This is my entry for the Merry Minion Christmas Anthology - a 1,000 word short fantasy story. I'm sorry it's so short, but those were the rules. It could have easily been longer. In fact, I had serious doubts I would get in under 1,000 words! I hope you enjoy it~
Title: Spell Spinner Christmas
Author: Lisa T. Cresswell
Lindy slipped on the icy pavement and crashed headlong into the cobblestones. The boys surrounded her, still panting from the chase. They waited for Ticker to catch up, unsure what to do with her. Lindy really didn’t want to wait around for him. She tried to ignore the stars clouding her vision and the overwhelming pain in her temple. Struggling to stand, Lindy saw the world whirling around her; the wharf, the dirty alley, and the curious collection of ugly street urchins. Ugliest of all, Ticker stepped up and grabbed her by the coat.
“Where’s my money, thief?” he shouted, loud enough to hurt Lindy’s ears.
“I never took your stupid money!”
Ticker rifled through the pockets of Lindy’s jacket.
“Ha! That’s a laugh. You’ve been a thief since the day you were born. What’s this?” he said, pulling a long golden chain out of Lindy’s blouse. A large pendant dangled on the end of the necklace.
“No!” she cried, as he yanked the chain hard enough to break it. He threw the bauble on the pavement and smashed it beneath the heel of his boot.
“Maybe you’ll think before you steal from me again, wench,” spat Ticker.
A fiery rocket screamed by Ticker’s head and exploded with a loud pop behind them. Fireworks. Lindy had seen them once at the fair. High above them, another fuse was lit. Lindy gazed up at the Chinese airjunk moored at the dock. Someone on the junk, a black-haired Asian boy about Lindy’s age, released another rocket. It zipped through the pack of boys, scattering them like rats.
“What are you doing, you crazy Chinaman?” demanded Ticker.
The boy on the junk leaned over the railing, waving another lit rocket.
“I’m blind as a bat so you’d better shove off!”
“He’s bleeding bonkers!” yelled Ticker as he dodged another explosion and ran off after his friends.
The boy on the junk cocked his head, listening to the sound of their fading footfalls. He grabbed a rope and swung down to the wharf where Lindy was picking up the pieces of the crushed pendant.
“Ruined…it’s all ruined,” she muttered, searching the cracks in the cobbles for all the bits.
“Me mum’s spell spinner. She needs it. I dunno where I’m gonna find a new one.”
“Maybe I can fix it?”
“But, you said you were blind?”
The boy laughed.
“I’m blind, not completely useless. Let me have it.”
He stripped off his fingerless gloves and held out his hands, waiting. His almond-shaped eyes stared off into nothing.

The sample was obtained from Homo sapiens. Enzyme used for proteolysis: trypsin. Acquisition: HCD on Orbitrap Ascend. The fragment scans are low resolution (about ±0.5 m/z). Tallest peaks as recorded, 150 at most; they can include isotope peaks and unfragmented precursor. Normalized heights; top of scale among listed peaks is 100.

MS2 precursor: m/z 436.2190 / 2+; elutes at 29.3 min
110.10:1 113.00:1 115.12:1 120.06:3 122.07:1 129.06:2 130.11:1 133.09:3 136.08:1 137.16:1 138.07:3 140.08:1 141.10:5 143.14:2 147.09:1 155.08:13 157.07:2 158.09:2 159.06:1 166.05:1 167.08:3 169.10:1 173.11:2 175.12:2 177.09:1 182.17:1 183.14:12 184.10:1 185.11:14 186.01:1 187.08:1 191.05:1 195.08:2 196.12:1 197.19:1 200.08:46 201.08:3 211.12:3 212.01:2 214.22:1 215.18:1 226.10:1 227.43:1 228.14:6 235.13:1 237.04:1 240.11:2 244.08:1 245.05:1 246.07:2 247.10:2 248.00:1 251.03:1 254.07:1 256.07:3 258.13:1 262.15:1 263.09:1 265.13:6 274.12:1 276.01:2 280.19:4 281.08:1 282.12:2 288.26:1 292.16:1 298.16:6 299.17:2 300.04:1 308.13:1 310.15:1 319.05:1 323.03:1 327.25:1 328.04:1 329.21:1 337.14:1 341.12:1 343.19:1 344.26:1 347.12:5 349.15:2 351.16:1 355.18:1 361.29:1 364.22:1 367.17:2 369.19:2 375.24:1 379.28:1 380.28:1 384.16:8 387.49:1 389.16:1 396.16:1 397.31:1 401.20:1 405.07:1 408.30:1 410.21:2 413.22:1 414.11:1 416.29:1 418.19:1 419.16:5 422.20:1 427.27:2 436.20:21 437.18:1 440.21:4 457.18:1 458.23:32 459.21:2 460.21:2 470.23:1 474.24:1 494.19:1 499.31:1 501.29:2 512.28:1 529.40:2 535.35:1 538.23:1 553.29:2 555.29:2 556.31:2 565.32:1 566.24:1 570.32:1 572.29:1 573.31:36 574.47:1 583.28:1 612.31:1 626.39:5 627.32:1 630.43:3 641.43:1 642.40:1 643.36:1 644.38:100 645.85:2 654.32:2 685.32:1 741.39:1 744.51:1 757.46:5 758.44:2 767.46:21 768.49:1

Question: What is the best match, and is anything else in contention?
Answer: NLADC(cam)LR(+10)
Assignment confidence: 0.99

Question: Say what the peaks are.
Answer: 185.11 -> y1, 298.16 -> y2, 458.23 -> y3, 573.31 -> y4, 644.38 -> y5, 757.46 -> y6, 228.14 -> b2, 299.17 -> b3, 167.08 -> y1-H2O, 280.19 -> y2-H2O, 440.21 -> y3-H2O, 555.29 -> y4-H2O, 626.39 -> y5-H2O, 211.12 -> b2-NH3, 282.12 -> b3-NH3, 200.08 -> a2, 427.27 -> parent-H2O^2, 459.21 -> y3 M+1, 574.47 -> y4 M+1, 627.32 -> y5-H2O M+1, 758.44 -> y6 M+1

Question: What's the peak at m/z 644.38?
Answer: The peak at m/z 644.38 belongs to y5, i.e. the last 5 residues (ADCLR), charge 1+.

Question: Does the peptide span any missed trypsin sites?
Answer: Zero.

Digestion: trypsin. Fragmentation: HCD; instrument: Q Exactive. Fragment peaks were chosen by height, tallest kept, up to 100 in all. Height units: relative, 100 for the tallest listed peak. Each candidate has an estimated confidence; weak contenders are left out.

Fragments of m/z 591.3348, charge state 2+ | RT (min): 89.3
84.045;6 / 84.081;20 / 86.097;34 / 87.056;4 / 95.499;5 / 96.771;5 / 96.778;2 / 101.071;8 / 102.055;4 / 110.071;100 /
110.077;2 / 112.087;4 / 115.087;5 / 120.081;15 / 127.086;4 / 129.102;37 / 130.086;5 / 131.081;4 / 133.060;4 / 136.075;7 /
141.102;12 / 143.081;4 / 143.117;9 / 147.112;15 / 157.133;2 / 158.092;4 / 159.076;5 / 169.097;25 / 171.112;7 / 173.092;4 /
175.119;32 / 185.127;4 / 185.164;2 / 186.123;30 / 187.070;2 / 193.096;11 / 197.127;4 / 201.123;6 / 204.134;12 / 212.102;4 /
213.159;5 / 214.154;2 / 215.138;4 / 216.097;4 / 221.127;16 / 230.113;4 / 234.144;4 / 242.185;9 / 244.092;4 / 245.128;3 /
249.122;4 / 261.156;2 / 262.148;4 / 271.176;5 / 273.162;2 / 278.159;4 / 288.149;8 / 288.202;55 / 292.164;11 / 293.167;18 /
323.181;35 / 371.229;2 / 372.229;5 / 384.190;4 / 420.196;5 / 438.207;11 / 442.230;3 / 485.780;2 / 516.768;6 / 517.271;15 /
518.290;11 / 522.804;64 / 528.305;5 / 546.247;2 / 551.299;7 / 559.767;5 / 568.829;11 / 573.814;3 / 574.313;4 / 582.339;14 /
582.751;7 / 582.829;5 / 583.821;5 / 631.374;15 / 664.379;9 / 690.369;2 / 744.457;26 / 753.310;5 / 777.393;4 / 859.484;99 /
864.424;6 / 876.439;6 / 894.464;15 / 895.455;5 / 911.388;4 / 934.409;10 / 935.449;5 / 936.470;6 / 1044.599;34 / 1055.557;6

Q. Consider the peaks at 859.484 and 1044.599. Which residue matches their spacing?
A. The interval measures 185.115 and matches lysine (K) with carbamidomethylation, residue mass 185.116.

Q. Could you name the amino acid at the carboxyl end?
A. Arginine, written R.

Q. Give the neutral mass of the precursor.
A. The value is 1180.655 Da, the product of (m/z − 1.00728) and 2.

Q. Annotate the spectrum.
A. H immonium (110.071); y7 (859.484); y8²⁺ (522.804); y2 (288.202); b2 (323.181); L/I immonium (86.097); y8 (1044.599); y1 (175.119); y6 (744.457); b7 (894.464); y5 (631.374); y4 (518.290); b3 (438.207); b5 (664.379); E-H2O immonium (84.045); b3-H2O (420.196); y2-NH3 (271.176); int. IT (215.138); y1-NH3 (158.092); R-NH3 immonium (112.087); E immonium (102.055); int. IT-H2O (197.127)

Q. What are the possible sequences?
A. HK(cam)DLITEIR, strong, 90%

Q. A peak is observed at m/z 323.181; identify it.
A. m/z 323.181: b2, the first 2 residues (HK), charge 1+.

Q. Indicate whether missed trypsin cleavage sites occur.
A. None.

“It’s pretty bad,” she said, looking at the crushed metal bits in her hand.
“You’re in luck. I specialize in ‘pretty bad’. C’mon.”
Lindy poured the remnants into his outstretched hands. He felt each piece carefully, assessing the damage.
“It’s supposed to go together like this,” said Lindy, showing him how the pieces fit in his hand.
“That part is certainly broken, but I have something we can use instead. Come aboard and I’ll fix it.”
“Um,” Lindy hesitated. “We haven’t properly met. I’m Lindy Wainswright from Piccadilly.”
“Chang Peko from the South China Sea. Call me Peko.”
“Nobody comes from the sea, except fish and mermaids,” teased Lindy.
“Don’t tell my uncle that. We’re traders. We’ve traveled all over. Are you coming?” Peko climbed the rope ladder onto the junk, the spinner parts clutched tight in his fist.
“I’m not sure if I should.”
“Are you really a thief?”
“I prefer the term ‘wealth liberator’,” said Lindy as she cleaned the mud off her leggings and straightened her jacket. Peko smiled.
“Well, come back tomorrow and I’ll have it ready for you.”
“All right,” said Lindy, already feeling a little remorseful she hadn’t climbed aboard. “See you tomorrow…Peko?”
“Thanks for helping me out, with Ticker and all.”
“It was my pleasure,” said Peko with a bow.
Lindy hurried home as tiny flakes of snow started to fall. Tomorrow was Christmas. She hoped her mother wouldn’t notice the missing spinner.
The next day Lindy returned to the wharf to see Peko helping several other men loading cargo on the junk. She snuck up behind him and waited until he was alone. She thought she had fooled him, but he spoke first.
“Hello, Lindy. I’ve got your spinner fixed.”
“How did you know it was me?”
“Your footsteps are hesitant, like a bird about to flee,” he said. “Oh, Merry Christmas.”
Peko had rethreaded the spinner on its chain and now wore it around his neck. He lifted it over his head and handed it to her. She looked it over.
“It’s perfect,” murmured Lindy in wonder.
“What’s it for?”
“It makes magic. Want to see?” she said before she caught herself.
“Yes,” he said, looking toward her without focusing on her face.
“I brought you something to say ‘thank you’.”
“What is it?”
“I nicked it from the Professor,” she said, digging a small box out of her rucksack.
“Lindy, you really shouldn’t ...”
“I know Peko, but I wanted you to see London just once. I’ll take them back when you’re done.”
“What are they?” he asked, as she opened the box.
“Spectacles. Put them on.”
Lindy handed him a contraption consisting of several lenses on what appeared to be a pair of eye-sized telescopes.
“Spectacles don’t work for me.”
“Shh, just do as I say.” Lindy twisted the spinner and let it fly into the air over Peko’s head where it hovered, showering him with a golden light.
“When you help others, your dreams will always come true,” she whispered to Peko. The lenses on the spectacles began moving and rearranging themselves, trying one combination, then another. Suddenly, Peko caught his breath in shock.
“I can see! I see you!” he gasped.
Tears leaked from Peko’s eyes behind the spectacles, down his cheeks.
“C’mon, Peko. Let’s go see London,” said Lindy, taking his hand with a smile. “Merry Christmas.”